FIG. 7 is a sectional side view of a swivel head Vertical Action Tooth Brush using a "C" clip spring showing 5° angular displacement in both directions when a disturbing force is applied.
FIG. 8 is a sectional side view A--A of the Vertical Action Tooth Brush equipped with a rubber block stabilizer.
FIG. 9 is the same view as in FIG. 8 with the Vertical Action Tooth Brush displaced 5° due to a disturbing Force F.
Before explaining the present invention in detail it is to be understood that the invention is not limited in its application to the details of construction and arrangements of parts illustrated in the accompanying drawings, since the invention is capable of other embodiments and of being practiced or carried out in various ways. Also, it is to be understood that the phraseology or terminology employed herein is for the purpose of description and not of limitation.
Referring now to the drawings wherein like reference numerals refer to like and corresponding parts throughout the several views, the preferred embodiment of the invention is disclosed in FIGS. 1 through 9 inclusive.
This Vertical Action Tooth Brush includes essentially a handle 1, the axis of which makes an obtuse angle A with the axis of the brush bristles 2 of FIGS. 1 and 4. The width of the Brush 2 is less than the width of a conventional toothbrush, so that it can follow the contour of the front teeth, on their inner surfaces. In order to meet this requirement the brush width should preferably be under 3/4ths of an inch. The brush head is connected to the handle with a small diameter goose-neck 3 so as not to interfere with the vertical action during brushing the molars. A brush-holding platform 4 is attached to the goose-neck 3, said platform 4 is formed either with a dove-tailed holder 5 as shown in FIGS. 4, 6 and 7, or with a "C" clamp as shown in FIGS. 1, 3, 8 and 9. Mateing tracks 13 and 13a are provided on the brush heads 14 and 14a, to firmly hold the brush in place during brushing but give access for brush removal and replacement when desired. This feature is unnecessary to the primary invention and can be eliminated if desired without altering the effectiveness of the Vertical Action Tooth Brush in operation.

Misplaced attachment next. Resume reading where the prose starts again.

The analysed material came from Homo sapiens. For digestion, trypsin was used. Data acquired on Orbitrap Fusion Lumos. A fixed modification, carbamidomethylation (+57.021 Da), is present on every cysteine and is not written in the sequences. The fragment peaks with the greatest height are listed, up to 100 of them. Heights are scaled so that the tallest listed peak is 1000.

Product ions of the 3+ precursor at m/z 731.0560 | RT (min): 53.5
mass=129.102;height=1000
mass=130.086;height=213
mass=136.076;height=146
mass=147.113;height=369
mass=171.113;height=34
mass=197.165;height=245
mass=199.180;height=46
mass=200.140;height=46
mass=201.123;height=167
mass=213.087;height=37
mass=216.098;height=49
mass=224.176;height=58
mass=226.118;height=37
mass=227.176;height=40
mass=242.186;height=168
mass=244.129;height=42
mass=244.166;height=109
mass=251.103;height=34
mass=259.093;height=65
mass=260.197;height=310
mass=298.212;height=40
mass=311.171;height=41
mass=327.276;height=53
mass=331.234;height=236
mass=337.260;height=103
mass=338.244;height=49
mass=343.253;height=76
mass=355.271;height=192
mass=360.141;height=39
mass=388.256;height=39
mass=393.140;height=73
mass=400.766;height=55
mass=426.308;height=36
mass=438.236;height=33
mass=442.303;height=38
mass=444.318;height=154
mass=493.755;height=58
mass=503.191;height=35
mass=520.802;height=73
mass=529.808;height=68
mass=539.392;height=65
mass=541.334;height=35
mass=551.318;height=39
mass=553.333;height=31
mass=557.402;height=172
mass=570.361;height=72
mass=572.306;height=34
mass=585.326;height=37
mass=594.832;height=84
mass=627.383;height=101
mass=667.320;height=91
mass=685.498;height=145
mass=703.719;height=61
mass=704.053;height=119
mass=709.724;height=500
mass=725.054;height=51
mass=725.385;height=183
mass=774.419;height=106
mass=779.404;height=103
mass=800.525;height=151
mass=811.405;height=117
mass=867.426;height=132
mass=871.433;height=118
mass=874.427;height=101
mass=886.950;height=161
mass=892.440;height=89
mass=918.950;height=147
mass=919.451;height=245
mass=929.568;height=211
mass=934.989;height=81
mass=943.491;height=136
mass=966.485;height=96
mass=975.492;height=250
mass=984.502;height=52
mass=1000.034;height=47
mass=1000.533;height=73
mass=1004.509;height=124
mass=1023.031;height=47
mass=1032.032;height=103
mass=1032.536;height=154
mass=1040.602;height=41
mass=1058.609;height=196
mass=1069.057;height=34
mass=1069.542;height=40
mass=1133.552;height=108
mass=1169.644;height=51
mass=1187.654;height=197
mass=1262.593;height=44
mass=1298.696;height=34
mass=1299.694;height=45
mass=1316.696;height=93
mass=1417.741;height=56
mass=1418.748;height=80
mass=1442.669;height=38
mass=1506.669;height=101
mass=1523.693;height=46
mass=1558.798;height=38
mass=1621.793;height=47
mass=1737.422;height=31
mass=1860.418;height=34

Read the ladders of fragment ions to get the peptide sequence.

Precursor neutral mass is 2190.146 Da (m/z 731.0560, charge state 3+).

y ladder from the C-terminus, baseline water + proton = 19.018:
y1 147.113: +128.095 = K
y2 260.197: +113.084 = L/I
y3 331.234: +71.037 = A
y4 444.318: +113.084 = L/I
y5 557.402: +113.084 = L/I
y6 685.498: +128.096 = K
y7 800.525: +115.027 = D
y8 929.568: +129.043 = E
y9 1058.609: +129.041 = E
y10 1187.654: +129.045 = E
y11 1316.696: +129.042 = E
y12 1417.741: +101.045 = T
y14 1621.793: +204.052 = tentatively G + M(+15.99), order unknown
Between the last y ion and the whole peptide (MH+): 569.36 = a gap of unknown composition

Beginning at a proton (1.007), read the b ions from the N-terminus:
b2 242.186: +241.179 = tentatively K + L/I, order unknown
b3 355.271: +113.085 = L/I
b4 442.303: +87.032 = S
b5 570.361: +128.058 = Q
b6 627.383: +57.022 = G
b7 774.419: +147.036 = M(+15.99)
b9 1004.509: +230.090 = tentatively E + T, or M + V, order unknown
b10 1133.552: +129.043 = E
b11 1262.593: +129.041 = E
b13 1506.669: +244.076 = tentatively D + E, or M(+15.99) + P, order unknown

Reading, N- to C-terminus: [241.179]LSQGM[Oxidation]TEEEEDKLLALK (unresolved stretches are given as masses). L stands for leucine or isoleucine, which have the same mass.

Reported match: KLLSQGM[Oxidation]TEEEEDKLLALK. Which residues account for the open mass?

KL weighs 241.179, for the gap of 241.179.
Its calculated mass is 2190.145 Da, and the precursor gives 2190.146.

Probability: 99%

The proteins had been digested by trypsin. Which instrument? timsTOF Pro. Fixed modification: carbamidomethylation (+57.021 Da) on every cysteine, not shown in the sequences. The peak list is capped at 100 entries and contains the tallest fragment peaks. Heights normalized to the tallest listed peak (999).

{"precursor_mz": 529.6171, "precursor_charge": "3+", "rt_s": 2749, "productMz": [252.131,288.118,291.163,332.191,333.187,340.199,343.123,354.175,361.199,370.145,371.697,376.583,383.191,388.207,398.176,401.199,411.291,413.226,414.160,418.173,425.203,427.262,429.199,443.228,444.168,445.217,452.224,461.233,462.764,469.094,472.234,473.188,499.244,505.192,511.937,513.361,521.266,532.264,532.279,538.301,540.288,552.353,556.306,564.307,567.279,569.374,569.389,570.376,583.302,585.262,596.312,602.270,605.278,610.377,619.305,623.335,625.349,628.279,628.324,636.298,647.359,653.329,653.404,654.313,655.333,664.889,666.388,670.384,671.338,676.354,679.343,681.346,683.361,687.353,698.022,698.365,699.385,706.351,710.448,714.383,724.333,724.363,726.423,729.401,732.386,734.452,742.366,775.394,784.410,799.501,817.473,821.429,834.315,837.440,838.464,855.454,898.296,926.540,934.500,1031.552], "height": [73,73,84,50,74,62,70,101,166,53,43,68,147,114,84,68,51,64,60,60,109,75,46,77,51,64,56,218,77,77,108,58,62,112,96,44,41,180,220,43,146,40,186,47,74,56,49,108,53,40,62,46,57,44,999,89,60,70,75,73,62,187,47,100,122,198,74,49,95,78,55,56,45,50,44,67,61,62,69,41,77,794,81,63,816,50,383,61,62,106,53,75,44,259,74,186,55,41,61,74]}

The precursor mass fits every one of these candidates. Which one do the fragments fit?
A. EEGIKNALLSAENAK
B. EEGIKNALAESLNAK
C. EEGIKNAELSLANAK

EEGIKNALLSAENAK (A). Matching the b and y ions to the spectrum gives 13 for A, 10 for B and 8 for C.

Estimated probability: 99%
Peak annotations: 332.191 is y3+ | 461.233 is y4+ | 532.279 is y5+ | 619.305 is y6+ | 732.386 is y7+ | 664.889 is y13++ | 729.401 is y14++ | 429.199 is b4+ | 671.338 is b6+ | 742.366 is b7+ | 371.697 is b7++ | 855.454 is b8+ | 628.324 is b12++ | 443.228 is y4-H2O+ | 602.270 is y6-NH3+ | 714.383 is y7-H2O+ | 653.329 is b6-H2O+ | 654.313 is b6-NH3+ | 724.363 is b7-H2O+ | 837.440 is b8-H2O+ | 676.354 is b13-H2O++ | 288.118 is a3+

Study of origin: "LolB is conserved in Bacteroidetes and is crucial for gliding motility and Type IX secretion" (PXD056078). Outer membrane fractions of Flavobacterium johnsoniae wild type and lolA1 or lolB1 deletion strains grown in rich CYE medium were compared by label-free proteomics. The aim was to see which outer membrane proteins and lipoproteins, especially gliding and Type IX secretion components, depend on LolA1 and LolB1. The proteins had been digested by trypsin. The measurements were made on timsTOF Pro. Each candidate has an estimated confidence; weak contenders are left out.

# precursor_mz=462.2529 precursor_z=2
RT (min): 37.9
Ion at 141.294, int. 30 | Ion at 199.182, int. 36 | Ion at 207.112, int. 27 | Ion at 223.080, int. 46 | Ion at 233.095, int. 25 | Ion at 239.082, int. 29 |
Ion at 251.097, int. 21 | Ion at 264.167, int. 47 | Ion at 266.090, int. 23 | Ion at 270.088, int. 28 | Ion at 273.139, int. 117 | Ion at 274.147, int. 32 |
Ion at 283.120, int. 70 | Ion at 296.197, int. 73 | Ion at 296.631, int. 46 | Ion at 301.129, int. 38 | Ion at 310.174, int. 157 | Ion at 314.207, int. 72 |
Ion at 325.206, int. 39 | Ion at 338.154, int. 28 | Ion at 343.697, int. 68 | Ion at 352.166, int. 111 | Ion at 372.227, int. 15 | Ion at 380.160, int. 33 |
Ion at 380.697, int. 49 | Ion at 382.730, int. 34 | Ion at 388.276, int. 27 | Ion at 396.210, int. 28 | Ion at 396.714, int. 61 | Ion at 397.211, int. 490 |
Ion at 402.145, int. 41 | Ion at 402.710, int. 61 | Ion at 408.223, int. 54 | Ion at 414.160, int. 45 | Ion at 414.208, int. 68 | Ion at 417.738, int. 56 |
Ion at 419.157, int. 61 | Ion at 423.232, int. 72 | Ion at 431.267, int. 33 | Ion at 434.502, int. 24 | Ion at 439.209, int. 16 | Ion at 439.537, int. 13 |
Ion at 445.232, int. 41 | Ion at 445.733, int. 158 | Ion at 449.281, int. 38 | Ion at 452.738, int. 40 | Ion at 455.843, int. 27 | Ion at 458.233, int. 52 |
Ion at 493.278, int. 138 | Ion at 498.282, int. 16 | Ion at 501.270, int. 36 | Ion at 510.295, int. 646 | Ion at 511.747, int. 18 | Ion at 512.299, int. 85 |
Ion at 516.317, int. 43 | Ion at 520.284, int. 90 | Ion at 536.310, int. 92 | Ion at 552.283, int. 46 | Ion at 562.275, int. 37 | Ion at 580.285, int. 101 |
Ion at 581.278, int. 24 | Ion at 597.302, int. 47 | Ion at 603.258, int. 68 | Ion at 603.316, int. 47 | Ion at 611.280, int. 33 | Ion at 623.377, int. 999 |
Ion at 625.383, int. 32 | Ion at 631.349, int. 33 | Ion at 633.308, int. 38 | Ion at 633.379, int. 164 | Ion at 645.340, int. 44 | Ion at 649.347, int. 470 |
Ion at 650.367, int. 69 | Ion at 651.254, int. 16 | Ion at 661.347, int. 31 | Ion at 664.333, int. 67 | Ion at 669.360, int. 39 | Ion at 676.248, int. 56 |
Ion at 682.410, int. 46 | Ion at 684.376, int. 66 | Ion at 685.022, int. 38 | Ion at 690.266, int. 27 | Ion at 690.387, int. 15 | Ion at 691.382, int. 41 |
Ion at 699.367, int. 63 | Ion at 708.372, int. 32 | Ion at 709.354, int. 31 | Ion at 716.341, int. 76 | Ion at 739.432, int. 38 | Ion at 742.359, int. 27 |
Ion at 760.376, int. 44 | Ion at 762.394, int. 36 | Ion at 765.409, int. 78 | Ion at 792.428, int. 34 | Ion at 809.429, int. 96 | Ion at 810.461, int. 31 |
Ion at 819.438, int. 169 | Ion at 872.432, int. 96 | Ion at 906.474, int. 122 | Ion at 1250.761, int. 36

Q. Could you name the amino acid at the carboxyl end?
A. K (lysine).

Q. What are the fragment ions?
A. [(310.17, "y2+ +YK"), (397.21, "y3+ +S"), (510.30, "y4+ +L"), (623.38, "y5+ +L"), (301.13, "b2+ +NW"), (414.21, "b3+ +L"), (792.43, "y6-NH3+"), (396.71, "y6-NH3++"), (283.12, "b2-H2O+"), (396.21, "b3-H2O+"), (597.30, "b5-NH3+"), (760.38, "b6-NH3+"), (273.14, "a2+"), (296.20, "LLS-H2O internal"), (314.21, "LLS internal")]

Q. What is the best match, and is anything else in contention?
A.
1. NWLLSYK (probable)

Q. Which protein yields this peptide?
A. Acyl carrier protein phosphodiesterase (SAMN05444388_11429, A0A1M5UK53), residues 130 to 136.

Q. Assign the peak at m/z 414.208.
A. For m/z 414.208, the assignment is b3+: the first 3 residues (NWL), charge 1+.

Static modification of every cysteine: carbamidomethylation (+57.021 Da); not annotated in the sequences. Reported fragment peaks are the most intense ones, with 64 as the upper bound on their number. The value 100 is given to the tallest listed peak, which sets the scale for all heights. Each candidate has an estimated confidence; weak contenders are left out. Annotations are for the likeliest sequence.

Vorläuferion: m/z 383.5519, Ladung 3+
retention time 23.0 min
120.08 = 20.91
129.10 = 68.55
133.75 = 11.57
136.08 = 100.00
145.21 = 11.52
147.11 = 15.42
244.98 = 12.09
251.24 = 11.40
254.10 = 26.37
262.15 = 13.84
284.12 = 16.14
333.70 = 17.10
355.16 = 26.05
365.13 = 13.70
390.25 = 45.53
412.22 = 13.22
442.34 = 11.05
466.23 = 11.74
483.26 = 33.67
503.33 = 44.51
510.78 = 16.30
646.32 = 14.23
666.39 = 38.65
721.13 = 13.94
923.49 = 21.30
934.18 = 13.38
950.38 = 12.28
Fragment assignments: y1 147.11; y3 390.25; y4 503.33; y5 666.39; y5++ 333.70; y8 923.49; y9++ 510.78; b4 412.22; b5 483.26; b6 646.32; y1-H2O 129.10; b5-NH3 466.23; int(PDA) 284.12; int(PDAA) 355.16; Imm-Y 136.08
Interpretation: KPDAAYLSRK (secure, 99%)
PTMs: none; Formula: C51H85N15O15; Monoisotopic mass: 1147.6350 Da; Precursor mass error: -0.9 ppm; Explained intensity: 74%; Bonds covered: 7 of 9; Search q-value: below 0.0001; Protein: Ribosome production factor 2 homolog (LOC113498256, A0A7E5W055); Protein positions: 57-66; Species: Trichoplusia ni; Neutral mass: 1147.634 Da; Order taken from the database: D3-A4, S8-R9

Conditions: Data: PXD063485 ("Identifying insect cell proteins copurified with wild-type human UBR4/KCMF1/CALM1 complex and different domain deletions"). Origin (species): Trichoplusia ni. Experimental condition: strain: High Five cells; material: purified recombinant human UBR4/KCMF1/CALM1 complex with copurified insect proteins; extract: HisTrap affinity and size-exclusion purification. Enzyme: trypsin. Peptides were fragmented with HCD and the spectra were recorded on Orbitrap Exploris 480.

In order to provide a wiping action to the brush without tilting the hand backward and forward during brushing as required with the Vertical Action Tooth Brush shown in FIGS. 1, 2 and 3, we have invented a pivotably mounted head as shown in FIG. 4 through 9, wherein the brush holder 7 is pivotably mounted on the U-shaped holder 12 and held in place by pin 8 on which it swivels. Angular movement is restricted by the rubber block 9 of FIGS. 8 and 9 or by the "C" clamp spring 10 in FIGS. 6 and 7.
When a force F is applied by the teeth on to the pivotably mounted bristle brush shown in FIG. 7 and 9, the platform 7 is caused to rotate slightly on pin 8 against the action f the rubber block 9 of FIGS. 8 and 9 or compression of the "C" clamp spring 10 of FIGS. 5 and 6. This motion enables the bristles to be dragged over the teeth and also allows the bristles to get under the gum to remove plaque. Note in FIG. 8 how the rubber block 9 is compressed on one edge to resist rotation caused by the cleaning vertical action. Likewise a restrictive force against rotation is provided by the "C" clamp 10 spring of FIGS. 5 through 7, FIG. 7 shows the brush deflected angularly 5° in either clockwise or counter-clockwise direction as would happen in the up and down stroke in the Vertical Action Tooth Brush.